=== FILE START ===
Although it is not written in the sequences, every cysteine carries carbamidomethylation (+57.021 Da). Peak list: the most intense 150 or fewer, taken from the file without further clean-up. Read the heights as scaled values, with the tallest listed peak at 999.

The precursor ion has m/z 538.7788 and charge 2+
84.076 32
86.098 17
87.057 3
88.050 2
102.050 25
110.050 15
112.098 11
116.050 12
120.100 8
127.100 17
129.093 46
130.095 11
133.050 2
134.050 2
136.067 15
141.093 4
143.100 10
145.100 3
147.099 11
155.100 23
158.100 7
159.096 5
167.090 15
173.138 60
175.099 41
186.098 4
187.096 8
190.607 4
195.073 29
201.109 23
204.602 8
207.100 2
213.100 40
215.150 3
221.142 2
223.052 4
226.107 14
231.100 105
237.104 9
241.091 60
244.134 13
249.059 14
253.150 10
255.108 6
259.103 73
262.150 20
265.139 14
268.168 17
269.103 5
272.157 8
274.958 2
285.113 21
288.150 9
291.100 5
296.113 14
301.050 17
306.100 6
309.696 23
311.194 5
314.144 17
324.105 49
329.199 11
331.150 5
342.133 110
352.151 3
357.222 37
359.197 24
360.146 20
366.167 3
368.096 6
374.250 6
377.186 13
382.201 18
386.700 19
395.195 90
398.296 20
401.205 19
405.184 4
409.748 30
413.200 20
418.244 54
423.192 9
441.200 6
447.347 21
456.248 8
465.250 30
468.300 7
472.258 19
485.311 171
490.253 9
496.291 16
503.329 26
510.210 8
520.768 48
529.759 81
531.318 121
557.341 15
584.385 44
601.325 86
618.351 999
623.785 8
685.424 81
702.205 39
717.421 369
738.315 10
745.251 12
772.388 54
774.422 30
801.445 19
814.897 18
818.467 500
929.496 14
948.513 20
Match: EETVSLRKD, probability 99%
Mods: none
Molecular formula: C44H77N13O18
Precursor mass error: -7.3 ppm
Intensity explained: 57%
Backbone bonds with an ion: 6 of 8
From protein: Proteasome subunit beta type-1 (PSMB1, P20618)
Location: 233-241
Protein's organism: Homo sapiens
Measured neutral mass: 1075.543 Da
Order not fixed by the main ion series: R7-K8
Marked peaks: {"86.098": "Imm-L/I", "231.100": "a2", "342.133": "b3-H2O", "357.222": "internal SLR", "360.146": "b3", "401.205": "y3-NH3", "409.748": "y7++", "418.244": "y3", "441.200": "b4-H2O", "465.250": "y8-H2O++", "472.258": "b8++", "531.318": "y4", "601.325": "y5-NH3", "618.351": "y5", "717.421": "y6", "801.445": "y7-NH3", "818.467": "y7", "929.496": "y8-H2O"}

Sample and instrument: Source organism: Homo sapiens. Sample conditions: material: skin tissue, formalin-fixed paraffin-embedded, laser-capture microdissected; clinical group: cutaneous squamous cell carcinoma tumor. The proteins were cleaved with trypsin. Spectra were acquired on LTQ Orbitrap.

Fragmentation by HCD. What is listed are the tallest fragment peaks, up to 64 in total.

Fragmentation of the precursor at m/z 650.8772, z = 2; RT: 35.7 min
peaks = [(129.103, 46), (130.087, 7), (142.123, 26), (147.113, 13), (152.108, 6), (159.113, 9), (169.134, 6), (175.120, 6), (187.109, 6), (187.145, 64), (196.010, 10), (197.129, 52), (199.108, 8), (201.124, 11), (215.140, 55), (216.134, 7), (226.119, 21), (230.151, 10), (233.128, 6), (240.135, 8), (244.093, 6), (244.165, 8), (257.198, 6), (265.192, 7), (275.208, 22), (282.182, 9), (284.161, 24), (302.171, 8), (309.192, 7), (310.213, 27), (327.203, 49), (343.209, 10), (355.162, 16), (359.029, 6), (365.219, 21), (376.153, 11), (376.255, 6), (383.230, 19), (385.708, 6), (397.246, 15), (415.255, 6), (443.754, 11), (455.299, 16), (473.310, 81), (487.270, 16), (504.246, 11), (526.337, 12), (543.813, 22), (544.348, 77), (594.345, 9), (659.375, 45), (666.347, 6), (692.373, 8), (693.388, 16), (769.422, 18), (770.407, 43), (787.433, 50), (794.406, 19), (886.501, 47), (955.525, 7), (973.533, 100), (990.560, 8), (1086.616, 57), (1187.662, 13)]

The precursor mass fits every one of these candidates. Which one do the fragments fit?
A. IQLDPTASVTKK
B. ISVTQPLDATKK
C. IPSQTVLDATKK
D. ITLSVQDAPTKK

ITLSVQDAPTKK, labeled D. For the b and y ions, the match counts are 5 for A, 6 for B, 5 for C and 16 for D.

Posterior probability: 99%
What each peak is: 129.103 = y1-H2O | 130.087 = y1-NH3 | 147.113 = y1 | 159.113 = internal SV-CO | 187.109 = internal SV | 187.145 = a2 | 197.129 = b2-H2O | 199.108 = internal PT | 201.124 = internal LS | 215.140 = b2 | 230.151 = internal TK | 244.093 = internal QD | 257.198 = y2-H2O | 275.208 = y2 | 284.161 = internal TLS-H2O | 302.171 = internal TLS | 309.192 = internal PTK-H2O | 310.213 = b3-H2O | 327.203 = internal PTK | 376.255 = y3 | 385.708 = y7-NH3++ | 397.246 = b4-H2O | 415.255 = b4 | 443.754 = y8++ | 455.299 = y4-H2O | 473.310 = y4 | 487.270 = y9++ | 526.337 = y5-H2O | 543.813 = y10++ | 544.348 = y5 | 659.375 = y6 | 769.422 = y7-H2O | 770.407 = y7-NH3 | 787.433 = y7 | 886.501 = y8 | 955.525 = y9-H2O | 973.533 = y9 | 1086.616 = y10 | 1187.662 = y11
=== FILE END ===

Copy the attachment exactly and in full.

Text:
Although it is not written in the sequences, every cysteine carries carbamidomethylation (+57.021 Da). Peak list: the most intense 150 or fewer, taken from the file without further clean-up. Read the heights as scaled values, with the tallest listed peak at 999.

The precursor ion has m/z 538.7788 and charge 2+
84.076 32
86.098 17
87.057 3
88.050 2
102.050 25
110.050 15
112.098 11
116.050 12
120.100 8
127.100 17
129.093 46
130.095 11
133.050 2
134.050 2
136.067 15
141.093 4
143.100 10
145.100 3
147.099 11
155.100 23
158.100 7
159.096 5
167.090 15
173.138 60
175.099 41
186.098 4
187.096 8
190.607 4
195.073 29
201.109 23
204.602 8
207.100 2
213.100 40
215.150 3
221.142 2
223.052 4
226.107 14
231.100 105
237.104 9
241.091 60
244.134 13
249.059 14
253.150 10
255.108 6
259.103 73
262.150 20
265.139 14
268.168 17
269.103 5
272.157 8
274.958 2
285.113 21
288.150 9
291.100 5
296.113 14
301.050 17
306.100 6
309.696 23
311.194 5
314.144 17
324.105 49
329.199 11
331.150 5
342.133 110
352.151 3
357.222 37
359.197 24
360.146 20
366.167 3
368.096 6
374.250 6
377.186 13
382.201 18
386.700 19
395.195 90
398.296 20
401.205 19
405.184 4
409.748 30
413.200 20
418.244 54
423.192 9
441.200 6
447.347 21
456.248 8
465.250 30
468.300 7
472.258 19
485.311 171
490.253 9
496.291 16
503.329 26
510.210 8
520.768 48
529.759 81
531.318 121
557.341 15
584.385 44
601.325 86
618.351 999
623.785 8
685.424 81
702.205 39
717.421 369
738.315 10
745.251 12
772.388 54
774.422 30
801.445 19
814.897 18
818.467 500
929.496 14
948.513 20
Match: EETVSLRKD, probability 99%
Mods: none
Molecular formula: C44H77N13O18
Precursor mass error: -7.3 ppm
Intensity explained: 57%
Backbone bonds with an ion: 6 of 8
From protein: Proteasome subunit beta type-1 (PSMB1, P20618)
Location: 233-241
Protein's organism: Homo sapiens
Measured neutral mass: 1075.543 Da
Order not fixed by the main ion series: R7-K8
Marked peaks: {"86.098": "Imm-L/I", "231.100": "a2", "342.133": "b3-H2O", "357.222": "internal SLR", "360.146": "b3", "401.205": "y3-NH3", "409.748": "y7++", "418.244": "y3", "441.200": "b4-H2O", "465.250": "y8-H2O++", "472.258": "b8++", "531.318": "y4", "601.325": "y5-NH3", "618.351": "y5", "717.421": "y6", "801.445": "y7-NH3", "818.467": "y7", "929.496": "y8-H2O"}

Sample and instrument: Source organism: Homo sapiens. Sample conditions: material: skin tissue, formalin-fixed paraffin-embedded, laser-capture microdissected; clinical group: cutaneous squamous cell carcinoma tumor. The proteins were cleaved with trypsin. Spectra were acquired on LTQ Orbitrap.

Fragmentation by HCD. What is listed are the tallest fragment peaks, up to 64 in total.

Fragmentation of the precursor at m/z 650.8772, z = 2; RT: 35.7 min
peaks = [(129.103, 46), (130.087, 7), (142.123, 26), (147.113, 13), (152.108, 6), (159.113, 9), (169.134, 6), (175.120, 6), (187.109, 6), (187.145, 64), (196.010, 10), (197.129, 52), (199.108, 8), (201.124, 11), (215.140, 55), (216.134, 7), (226.119, 21), (230.151, 10), (233.128, 6), (240.135, 8), (244.093, 6), (244.165, 8), (257.198, 6), (265.192, 7), (275.208, 22), (282.182, 9), (284.161, 24), (302.171, 8), (309.192, 7), (310.213, 27), (327.203, 49), (343.209, 10), (355.162, 16), (359.029, 6), (365.219, 21), (376.153, 11), (376.255, 6), (383.230, 19), (385.708, 6), (397.246, 15), (415.255, 6), (443.754, 11), (455.299, 16), (473.310, 81), (487.270, 16), (504.246, 11), (526.337, 12), (543.813, 22), (544.348, 77), (594.345, 9), (659.375, 45), (666.347, 6), (692.373, 8), (693.388, 16), (769.422, 18), (770.407, 43), (787.433, 50), (794.406, 19), (886.501, 47), (955.525, 7), (973.533, 100), (990.560, 8), (1086.616, 57), (1187.662, 13)]

The precursor mass fits every one of these candidates. Which one do the fragments fit?
A. IQLDPTASVTKK
B. ISVTQPLDATKK
C. IPSQTVLDATKK
D. ITLSVQDAPTKK

ITLSVQDAPTKK, labeled D. For the b and y ions, the match counts are 5 for A, 6 for B, 5 for C and 16 for D.

Posterior probability: 99%
What each peak is: 129.103 = y1-H2O | 130.087 = y1-NH3 | 147.113 = y1 | 159.113 = internal SV-CO | 187.109 = internal SV | 187.145 = a2 | 197.129 = b2-H2O | 199.108 = internal PT | 201.124 = internal LS | 215.140 = b2 | 230.151 = internal TK | 244.093 = internal QD | 257.198 = y2-H2O | 275.208 = y2 | 284.161 = internal TLS-H2O | 302.171 = internal TLS | 309.192 = internal PTK-H2O | 310.213 = b3-H2O | 327.203 = internal PTK | 376.255 = y3 | 385.708 = y7-NH3++ | 397.246 = b4-H2O | 415.255 = b4 | 443.754 = y8++ | 455.299 = y4-H2O | 473.310 = y4 | 487.270 = y9++ | 526.337 = y5-H2O | 543.813 = y10++ | 544.348 = y5 | 659.375 = y6 | 769.422 = y7-H2O | 770.407 = y7-NH3 | 787.433 = y7 | 886.501 = y8 | 955.525 = y9-H2O | 973.533 = y9 | 1086.616 = y10 | 1187.662 = y11